Ae in conversation with ON magazine's Pete Lawrence

Autechre's new album 'Amber' saw the murky light of day on November 7th, a much anticipated follow up to the highly influential 'Incunabula'. It looks set to be logged as one of the benchmark releases in electronic music. Deeply personal and always far from the easy option, Autechre are never easy to define (or pronounce) and their elusive and enigmatic qualities reflect a complete indifference, even a mistrust of popularity and recognition. Let the track speak for itself.
The word 'track' doesn't quite get there either. Perhaps lateral excursions into the deepest recesses of the mind would be more appropriate. Whether you're sitting on a sofa at home or swaying on a dark dancefloor surrounded by several hundred others, taking in Autechre is comparable to traversing the great plains, confronting a dozen current neuroses, toying with their ramifications, and somehow emerging at the other side, purged. With them, it's basically a question of going with the flow, and who knows where you might end up.
Learning to love electronic music isn't always easy, particularly with the volume of hard, confrontational work around that demands time, energy and a certain state of mind. Autechre are at pains to distance themselves from the growing British techno scene.
Sean: Outsiders always have the best ideas. I don't get any ideas from the techno scene. The British scene is far too insular and inward looking. There is a sound developing but I don't think we're part of it. I'd call what we're doing music.
We were into electro first - BMX kids for a couple of years. It was the perfect underground for kids and even teenagers at the time were more into New Order. Then it mutated into hip-hop and there was a stage around '87/'88 when we thought 'hip-hop is shit' and the bands had stopped being decent and there was no totally original music coming out, but there was some original music coming out of Chicago at the time - all the acid stuff, and we just loved the sounds. we were going through a phase of listening to all sorts of stuff - Meat Beat Manifesto, Renegade Soundwave and we followed this through. I think we've only been grouped in with this British Techno movement because we decided to give Warp Records tracks for their 'Artificial Intelligence' album. They were about the only label that we thought were brave enough to take a chance.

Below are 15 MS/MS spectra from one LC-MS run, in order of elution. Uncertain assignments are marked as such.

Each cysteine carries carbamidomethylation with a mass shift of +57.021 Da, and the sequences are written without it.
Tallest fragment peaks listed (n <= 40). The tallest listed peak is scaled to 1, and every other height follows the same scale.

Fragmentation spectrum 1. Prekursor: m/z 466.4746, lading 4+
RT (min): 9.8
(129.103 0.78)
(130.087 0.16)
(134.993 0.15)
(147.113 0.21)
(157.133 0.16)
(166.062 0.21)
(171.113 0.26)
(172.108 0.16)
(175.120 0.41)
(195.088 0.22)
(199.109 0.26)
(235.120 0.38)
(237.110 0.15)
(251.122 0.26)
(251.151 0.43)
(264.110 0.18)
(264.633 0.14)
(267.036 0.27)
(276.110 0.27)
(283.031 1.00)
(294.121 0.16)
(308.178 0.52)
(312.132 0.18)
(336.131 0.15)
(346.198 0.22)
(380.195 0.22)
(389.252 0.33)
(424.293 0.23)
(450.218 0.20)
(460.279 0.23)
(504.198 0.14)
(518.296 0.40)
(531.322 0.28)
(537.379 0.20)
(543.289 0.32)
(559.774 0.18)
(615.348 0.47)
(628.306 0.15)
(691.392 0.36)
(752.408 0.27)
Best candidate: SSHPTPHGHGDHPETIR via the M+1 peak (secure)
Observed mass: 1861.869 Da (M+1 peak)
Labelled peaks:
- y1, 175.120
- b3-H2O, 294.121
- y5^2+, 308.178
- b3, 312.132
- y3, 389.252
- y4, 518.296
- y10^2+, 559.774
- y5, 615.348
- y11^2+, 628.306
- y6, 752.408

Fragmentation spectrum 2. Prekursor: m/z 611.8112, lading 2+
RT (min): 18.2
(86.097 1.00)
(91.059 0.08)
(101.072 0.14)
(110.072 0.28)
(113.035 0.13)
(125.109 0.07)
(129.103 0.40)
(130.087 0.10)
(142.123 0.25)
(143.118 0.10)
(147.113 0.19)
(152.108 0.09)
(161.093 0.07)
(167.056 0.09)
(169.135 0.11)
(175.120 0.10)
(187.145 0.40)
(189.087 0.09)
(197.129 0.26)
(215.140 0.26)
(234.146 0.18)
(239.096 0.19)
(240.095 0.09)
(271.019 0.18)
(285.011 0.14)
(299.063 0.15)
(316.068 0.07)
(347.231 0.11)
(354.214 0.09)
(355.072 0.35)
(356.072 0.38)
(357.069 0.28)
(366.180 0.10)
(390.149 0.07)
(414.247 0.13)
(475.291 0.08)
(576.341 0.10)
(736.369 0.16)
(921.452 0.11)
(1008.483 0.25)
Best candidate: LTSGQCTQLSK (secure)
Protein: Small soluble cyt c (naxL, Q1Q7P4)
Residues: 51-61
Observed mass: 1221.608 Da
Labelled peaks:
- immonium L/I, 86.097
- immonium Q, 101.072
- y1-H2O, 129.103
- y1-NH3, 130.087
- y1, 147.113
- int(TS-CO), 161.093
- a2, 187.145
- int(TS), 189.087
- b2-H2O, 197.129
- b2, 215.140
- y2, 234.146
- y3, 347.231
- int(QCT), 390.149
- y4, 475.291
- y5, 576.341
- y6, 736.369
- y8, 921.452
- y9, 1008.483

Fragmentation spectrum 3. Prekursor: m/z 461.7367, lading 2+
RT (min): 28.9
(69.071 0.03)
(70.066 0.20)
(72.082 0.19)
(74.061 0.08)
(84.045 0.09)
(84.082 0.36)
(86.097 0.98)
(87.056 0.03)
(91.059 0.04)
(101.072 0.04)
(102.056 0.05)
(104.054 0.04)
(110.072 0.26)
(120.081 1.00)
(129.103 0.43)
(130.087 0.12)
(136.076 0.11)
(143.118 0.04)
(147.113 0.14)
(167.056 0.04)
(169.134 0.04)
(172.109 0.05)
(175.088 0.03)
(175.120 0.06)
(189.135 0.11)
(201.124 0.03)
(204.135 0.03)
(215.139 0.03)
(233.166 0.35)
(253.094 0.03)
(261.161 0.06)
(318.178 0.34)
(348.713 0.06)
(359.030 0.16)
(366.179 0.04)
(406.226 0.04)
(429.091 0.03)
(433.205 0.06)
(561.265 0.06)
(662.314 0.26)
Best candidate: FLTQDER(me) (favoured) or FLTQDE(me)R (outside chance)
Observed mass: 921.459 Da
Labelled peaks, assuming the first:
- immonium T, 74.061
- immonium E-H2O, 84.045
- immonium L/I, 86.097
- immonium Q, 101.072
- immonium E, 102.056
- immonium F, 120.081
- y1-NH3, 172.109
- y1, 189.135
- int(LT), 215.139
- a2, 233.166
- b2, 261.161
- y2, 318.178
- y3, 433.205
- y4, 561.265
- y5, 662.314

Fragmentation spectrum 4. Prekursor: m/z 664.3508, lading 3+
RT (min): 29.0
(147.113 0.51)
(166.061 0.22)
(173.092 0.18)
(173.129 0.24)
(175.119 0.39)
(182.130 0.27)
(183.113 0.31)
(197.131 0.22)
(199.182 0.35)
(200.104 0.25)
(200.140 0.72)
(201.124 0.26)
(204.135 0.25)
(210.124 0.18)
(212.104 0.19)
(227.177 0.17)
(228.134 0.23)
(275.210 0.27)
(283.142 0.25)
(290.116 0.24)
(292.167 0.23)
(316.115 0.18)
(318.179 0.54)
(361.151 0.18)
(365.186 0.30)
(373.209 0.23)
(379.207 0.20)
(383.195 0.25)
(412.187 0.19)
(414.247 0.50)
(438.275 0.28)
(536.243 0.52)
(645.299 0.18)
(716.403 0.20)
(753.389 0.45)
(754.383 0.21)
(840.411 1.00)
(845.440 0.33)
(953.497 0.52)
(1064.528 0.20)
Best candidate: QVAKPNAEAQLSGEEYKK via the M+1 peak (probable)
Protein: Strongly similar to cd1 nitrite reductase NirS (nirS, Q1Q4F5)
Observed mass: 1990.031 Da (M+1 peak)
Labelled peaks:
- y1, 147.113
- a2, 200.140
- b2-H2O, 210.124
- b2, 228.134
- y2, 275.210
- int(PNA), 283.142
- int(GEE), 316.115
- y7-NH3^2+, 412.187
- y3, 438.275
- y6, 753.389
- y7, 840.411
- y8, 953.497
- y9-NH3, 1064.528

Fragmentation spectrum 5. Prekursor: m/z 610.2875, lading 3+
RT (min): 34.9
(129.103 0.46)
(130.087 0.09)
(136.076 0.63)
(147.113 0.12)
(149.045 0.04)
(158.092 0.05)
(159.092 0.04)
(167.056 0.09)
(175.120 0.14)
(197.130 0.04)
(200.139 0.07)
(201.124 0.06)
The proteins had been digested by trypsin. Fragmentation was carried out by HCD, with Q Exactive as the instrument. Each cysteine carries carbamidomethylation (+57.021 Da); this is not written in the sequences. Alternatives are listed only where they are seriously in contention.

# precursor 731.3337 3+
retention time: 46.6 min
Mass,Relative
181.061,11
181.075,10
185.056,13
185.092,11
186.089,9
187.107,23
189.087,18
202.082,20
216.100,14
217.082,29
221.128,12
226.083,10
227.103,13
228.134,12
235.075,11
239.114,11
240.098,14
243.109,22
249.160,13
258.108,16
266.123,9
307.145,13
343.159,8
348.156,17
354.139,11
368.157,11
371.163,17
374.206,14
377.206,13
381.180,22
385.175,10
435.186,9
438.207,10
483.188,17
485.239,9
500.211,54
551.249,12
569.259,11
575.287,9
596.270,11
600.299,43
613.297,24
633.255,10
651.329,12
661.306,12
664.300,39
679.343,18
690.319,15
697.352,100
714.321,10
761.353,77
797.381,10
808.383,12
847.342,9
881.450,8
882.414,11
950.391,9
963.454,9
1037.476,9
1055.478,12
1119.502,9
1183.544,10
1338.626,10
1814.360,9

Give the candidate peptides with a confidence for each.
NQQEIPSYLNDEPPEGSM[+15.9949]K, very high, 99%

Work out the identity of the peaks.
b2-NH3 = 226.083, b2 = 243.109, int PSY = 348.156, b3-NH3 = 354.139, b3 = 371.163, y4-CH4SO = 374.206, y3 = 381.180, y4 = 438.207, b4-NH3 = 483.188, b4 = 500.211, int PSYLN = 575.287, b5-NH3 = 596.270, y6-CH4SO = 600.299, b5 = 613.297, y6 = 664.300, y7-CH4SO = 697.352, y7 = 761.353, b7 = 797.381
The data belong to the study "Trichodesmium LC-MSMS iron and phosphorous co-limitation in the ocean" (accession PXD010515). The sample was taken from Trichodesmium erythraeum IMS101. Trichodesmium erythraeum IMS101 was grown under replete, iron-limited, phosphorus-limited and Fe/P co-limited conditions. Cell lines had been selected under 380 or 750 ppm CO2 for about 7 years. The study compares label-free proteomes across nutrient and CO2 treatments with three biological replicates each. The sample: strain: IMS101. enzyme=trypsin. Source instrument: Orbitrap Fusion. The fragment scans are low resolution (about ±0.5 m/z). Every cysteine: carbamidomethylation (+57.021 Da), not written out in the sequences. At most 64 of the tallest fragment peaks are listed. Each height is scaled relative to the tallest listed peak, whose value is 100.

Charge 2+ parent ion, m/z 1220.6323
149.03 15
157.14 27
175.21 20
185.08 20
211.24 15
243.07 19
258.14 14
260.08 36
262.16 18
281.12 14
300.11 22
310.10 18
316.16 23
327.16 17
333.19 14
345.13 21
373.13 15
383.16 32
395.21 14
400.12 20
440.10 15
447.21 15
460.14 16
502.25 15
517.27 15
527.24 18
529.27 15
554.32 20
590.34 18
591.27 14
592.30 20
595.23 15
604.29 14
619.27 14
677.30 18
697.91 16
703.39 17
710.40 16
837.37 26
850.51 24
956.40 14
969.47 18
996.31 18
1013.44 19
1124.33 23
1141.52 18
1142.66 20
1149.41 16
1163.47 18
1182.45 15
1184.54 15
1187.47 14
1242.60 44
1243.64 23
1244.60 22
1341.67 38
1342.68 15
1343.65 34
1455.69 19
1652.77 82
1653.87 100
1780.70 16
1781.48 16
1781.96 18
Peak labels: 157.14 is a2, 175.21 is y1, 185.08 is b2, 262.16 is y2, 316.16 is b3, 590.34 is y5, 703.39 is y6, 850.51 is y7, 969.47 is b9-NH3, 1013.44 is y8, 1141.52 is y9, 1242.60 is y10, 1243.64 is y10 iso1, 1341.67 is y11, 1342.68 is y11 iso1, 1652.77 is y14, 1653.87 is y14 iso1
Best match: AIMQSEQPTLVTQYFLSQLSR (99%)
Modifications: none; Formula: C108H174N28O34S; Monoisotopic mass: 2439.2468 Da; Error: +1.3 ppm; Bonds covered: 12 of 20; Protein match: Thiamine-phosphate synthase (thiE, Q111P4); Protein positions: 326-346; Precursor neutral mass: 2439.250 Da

I don't just like one genre of music. We just do what we want. We're told we sound jazzy, but...I suppose we got it through hip-hop and certain types of soul, old Marvin Gaye and stuff. I think it's just that we don't know what we're doing with music.
I'm constantly shocked by peoples reactions to our music. We just write it because we need something decent to listen to.
Rob: For someone else to come along and say it's good, if we didn't know them as people, we wouldn't know if they were being honest in their reaction.
Sean: We have a few close friends who we will bear in mind when we're writing a track..we might say we'll write a track for Jed or a track for Andy 'cos we think they'd really like the direction that track is taking. We tend to think that if they haven't spent the last five years with us listening to all this weird stuff, how can you like it...
Rob: It's quite a selfish attitude really.
Sean: But we're quite selfish musically. We tend to do things that we like. It's great to be able to release it and get enough money to pay the rent. we're totally happy with the way things are at the moment and we're not really looking to expand our audience. We're not really into all this computer communications stuff. We'd rather buy records. There's more gratification in music really. I'm too obsessed by music to be able to expand my mind to start getting into the Internet or whatever.
Having said that, Sean and Rob are extremely interested in exploring audio technology and pushing it to its outer limits.
Everyone should have a DAT machine in their house. It's 48k and you can get two hours on it. It just hasn't had a domestic push because they'd rather sell mini disc which is shit quality. CDs would be even better if you could increase their storage capacity to 90 minutes...shame the cases shatter. Coming from a hip-hop background, we love vinyl, but we also love not having to get up to turn it over. We're torn between all these different camps. We've been messing around with harmonics and they just don't come through on CD due to digital clipping.
Rob: We've been pushing samplers further than they're meant to go, cutting loops to minus positions so that the sample folds inside itself and seriously screwing sounds up. It sounds smart on a DAT and two months later you come to master it and the guy's there saying "Sorry, your needle's going to jump off the vinyl if we do this!" On the vinyl, we had to mono up all the bass.